Social media platforms used by US political leaders often lack the security controls necessary to prevent disinformation, researchers said after analyzing the safety features of Twitter, Facebook, Reddit, TikTok, and Instagram.
“Despite their continued growth as the news medium of choice for voters, the US does not have security standards or oversight for social media platforms. Until this changes, politicians and voters should expect a continued assault from nation-states looking to execute disinformation campaigns,” researchers concluded.
Security company Cerby judged prominent platforms across critical areas, such as privacy, multi-factor authentication, and enterprise readings, using a scale of 0 to 5. Facebook turned out to be the safest platform for politicians to use, with a 3.34 rating. Twitter came second at 2.75, followed by Instagram (2.68), TikTok (2.00), and Reddit (1.95).
“Based on the findings, researchers at Cerby are not recommending politicians stop using these platforms but focus their efforts on mature platforms scoring at least 2.6 or higher,” Cerby said.
Reddit challenged the research, saying it is “a secure platform with strict policies and enforcement against disinformation.”
“This research attempts to analyze security controls, not disinformation, and doesn't take into account that Reddit is based on the concept of pseudonymity, and users on Reddit follow interest-based communities rather than specific individuals,” the company’s spokesperson said.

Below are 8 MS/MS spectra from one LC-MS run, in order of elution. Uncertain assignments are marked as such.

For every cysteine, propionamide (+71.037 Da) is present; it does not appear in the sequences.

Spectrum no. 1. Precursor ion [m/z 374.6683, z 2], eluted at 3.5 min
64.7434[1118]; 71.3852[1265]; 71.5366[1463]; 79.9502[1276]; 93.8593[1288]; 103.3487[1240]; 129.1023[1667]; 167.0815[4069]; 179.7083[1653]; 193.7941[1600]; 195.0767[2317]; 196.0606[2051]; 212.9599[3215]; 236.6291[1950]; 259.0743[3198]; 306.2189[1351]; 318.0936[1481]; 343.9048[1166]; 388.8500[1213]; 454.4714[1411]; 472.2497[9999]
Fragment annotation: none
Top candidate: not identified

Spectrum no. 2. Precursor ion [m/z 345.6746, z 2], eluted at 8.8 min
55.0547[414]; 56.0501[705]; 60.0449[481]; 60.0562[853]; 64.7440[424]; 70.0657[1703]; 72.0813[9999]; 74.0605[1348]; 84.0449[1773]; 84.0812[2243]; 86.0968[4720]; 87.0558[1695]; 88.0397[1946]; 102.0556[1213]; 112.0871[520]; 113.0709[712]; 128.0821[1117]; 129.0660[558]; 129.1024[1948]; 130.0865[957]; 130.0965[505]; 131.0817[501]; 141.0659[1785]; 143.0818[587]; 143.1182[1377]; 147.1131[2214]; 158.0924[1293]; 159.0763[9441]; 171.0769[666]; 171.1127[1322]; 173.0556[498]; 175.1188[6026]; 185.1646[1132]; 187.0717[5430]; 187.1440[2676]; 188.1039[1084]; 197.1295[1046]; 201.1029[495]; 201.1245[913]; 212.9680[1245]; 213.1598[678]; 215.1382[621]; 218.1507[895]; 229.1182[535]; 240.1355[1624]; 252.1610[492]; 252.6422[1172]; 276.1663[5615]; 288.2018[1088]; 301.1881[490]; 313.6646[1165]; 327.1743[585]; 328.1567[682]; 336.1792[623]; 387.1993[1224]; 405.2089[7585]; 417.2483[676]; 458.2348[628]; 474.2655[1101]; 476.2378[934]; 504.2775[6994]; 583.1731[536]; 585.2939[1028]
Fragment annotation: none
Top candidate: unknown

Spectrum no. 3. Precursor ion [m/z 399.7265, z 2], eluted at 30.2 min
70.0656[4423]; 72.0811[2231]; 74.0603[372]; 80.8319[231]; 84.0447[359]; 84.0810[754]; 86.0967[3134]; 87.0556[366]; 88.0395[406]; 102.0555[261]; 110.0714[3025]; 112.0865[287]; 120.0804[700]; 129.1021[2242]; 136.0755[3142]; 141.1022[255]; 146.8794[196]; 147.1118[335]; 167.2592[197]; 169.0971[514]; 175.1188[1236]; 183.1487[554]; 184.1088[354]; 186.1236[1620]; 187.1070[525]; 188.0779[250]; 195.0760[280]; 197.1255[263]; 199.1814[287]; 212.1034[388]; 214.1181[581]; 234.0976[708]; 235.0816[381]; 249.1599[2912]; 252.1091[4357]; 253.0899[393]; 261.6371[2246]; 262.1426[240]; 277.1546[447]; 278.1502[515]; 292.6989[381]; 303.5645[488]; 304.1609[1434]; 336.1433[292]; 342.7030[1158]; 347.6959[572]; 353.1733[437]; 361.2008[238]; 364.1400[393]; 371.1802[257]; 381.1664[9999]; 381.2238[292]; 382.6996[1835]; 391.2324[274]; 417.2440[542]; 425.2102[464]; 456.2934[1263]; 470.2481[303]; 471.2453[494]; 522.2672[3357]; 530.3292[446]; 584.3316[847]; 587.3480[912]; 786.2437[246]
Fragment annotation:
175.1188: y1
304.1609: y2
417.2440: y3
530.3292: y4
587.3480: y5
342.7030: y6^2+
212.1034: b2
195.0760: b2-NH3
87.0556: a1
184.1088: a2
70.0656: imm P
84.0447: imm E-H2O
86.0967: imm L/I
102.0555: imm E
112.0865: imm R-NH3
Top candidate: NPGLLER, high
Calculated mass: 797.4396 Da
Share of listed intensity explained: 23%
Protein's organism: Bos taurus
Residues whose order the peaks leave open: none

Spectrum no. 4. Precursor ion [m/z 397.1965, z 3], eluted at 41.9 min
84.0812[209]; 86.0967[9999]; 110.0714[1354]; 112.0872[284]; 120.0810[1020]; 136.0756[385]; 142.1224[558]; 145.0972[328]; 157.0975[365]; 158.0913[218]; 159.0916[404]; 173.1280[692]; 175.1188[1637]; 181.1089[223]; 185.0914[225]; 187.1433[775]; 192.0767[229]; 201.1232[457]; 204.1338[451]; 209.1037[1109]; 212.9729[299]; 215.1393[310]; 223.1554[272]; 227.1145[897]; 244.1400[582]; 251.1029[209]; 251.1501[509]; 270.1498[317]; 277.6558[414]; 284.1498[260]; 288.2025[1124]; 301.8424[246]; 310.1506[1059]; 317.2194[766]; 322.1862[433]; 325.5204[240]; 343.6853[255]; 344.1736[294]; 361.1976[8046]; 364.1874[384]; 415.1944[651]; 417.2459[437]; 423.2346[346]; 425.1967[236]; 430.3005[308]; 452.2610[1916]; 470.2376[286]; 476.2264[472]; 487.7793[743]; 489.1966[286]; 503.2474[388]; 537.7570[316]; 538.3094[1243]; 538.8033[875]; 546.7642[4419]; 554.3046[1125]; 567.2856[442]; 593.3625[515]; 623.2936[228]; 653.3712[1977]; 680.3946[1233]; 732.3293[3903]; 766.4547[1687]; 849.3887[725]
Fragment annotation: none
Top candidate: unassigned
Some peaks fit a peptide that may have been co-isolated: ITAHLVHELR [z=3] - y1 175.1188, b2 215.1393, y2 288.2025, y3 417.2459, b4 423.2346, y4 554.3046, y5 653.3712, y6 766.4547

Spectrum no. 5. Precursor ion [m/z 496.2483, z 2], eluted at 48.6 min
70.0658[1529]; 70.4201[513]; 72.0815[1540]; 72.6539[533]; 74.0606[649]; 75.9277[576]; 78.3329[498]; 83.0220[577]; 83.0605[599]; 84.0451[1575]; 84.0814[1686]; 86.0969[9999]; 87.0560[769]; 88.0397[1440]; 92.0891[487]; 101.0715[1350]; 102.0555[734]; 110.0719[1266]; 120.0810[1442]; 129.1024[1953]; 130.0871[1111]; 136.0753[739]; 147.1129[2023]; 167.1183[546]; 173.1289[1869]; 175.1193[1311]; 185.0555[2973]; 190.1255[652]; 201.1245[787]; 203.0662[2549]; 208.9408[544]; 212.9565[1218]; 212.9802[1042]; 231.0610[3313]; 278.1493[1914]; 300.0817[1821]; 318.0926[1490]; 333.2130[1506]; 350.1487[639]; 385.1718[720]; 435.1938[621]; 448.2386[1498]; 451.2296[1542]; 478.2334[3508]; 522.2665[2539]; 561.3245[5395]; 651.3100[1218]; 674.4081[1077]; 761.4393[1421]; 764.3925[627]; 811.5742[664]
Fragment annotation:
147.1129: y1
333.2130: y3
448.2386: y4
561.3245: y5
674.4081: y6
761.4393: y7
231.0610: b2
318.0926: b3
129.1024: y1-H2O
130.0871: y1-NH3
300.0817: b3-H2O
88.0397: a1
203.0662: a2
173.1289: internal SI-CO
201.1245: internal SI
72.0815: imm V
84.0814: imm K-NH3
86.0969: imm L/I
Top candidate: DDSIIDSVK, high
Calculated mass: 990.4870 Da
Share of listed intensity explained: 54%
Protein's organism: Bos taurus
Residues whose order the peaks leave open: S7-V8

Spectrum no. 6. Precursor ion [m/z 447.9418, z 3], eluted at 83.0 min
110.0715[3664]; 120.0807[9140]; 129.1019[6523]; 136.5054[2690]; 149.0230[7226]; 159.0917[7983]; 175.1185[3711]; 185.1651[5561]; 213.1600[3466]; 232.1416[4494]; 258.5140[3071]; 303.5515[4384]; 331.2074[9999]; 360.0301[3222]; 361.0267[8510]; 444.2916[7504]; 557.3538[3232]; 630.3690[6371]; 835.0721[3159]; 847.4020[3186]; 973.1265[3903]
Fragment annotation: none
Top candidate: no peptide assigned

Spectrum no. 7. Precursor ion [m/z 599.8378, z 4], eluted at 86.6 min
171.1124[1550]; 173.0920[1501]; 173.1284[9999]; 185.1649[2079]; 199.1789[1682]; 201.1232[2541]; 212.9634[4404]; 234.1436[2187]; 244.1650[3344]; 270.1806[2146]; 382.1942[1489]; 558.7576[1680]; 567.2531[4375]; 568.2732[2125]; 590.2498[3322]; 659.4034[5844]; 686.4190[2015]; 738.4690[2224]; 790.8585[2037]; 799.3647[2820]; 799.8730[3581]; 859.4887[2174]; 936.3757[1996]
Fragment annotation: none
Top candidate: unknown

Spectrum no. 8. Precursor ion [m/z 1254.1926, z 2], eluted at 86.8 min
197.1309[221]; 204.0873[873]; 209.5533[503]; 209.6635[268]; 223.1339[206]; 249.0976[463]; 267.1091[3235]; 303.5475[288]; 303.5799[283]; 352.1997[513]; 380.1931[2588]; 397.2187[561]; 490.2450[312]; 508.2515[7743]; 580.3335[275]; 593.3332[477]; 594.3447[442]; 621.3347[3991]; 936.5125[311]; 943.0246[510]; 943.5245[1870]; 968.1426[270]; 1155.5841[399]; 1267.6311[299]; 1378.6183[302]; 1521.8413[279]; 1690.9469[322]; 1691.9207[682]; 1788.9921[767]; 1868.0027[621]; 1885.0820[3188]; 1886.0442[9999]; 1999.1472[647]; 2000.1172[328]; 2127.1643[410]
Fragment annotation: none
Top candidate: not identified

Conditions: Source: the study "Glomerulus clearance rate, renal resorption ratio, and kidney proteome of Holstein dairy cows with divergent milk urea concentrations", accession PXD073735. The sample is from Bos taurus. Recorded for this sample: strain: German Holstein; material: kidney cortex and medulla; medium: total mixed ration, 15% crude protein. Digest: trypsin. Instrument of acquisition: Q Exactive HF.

Regarding two-factor authentication (2FA), Facebook and Twitter are believed to have the strongest protection. However, none of the platforms offer mature, enterprise-grade security options outside 2FA.
“Even in the category of 2FA, support for emerging standards like FIDO2 and U2F (passwordless) is inconsistent across social media platforms. This is a massive challenge as a lack of enterprise-grade authentication options leaves political leaders susceptible to credential reuse attacks,” researchers said.
They noted that influencing a vote via disinformation campaigns is much easier than changing one in an election system.
“Consider that the US has been the biggest data requester for many of the most popular social media platforms. Don’t think of one social media platform’s data in isolation, but what could a nation-state do with it in conjunction with data from public and dark web sources—like the Twitter breach in 2022 that exposed millions of its users?”
Nation-states could exploit the data to target owners of sensitive intellectual property, for example, defense contractors or telecommunications companies, promote a particular point of view to sway the opinion of a group of interest, identify individuals who could become influential in the future, and target them for espionage purposes.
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